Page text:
Activists celebrate Andile Ngcoza’s 22 year sentence outside the Wynberg Magistrate's Court on Tuesday

Activists celebrate Andile Ngcoza’s 22 year sentence outside the Wynberg Magistrates’ Court on Tuesday (Pic: FreeGender)

The monster who was on the run for two years after raping and nearly killing a Gugulethu lesbian woman near Cape Town has finally been sent to jail.

On Tuesday, Andile Ngcoza was sentenced by Magistrate Melinda Retief to 22 years in prison for raping, beating and strangling Millicent Gaika, who survived the five hour April 2010 ordeal.

Ngcoza had already been found guilty by the Wynberg Magistrates’ Court back in 2011, but he was out on R60 bail at the time and failed to appear in court for his sentencing.

He remained on the run until September when he was re-arrested following a prolonged campaign by activists. They held protests and distributed pamphlets urging the community to come forward with information about his whereabouts.

“I thought he was going to kill me; he was like an animal,” Gaika said after the attack. “And he kept saying: ‘I know you are a lesbian. You are not a man, you think you are, but I am going to show you, you are a woman. I am going to make you pregnant. I am going to kill you.’”

Magistrate Retief said she imposed the sentence because Ngcoza had not shown any remorse and she noted that he had been previously convicted of three sexual offences.

Funeka Soldaat from FreeGender, which championed Gaika’s case, told Mambaonline that the 22 year sentence was a victory for lesbian women and the criminal justice system.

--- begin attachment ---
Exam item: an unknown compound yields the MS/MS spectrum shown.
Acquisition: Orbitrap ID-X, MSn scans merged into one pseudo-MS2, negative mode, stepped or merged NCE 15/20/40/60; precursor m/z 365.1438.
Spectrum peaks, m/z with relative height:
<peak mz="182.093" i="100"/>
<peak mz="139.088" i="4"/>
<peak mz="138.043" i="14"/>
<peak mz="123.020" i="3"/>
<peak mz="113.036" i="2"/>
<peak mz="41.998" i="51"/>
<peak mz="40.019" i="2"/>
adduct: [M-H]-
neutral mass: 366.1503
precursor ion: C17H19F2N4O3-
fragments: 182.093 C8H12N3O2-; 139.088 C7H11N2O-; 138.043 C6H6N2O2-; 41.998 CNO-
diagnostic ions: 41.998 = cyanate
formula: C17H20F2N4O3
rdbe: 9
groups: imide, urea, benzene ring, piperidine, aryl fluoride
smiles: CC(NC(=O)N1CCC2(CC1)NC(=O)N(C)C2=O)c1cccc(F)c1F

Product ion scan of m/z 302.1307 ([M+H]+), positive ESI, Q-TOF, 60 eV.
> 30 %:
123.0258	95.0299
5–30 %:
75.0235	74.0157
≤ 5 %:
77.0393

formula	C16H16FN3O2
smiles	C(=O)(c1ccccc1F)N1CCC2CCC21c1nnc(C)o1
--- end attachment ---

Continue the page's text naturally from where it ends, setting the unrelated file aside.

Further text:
Millicent Gaika shortly after her ordeal

Millicent Gaika shortly after her ordeal

“It was very fulfilling. We have been trying for a long time, and at last pay off.”

She said that Gaika, who attended the court proceedings, was initially nervous that the sentence would be a lenient one.

“It was only when the magistrate started to stay that we can’t allow men to continue hurting lesbians that we felt relieved. Now Millicent is very excited.”

Soldaat commented that during Ngcoza’s time on the run, Gaika never felt safe.

“She was fearful for her safety. She knew him since he was a kid. He was from her community so she never knew when he might come back and hurt her again.”

She added: “This sentence makes you believe that it’s okay to tell survivors to report their cases and take it to court. It gives confidence to organisations and to the survivors of these crimes.”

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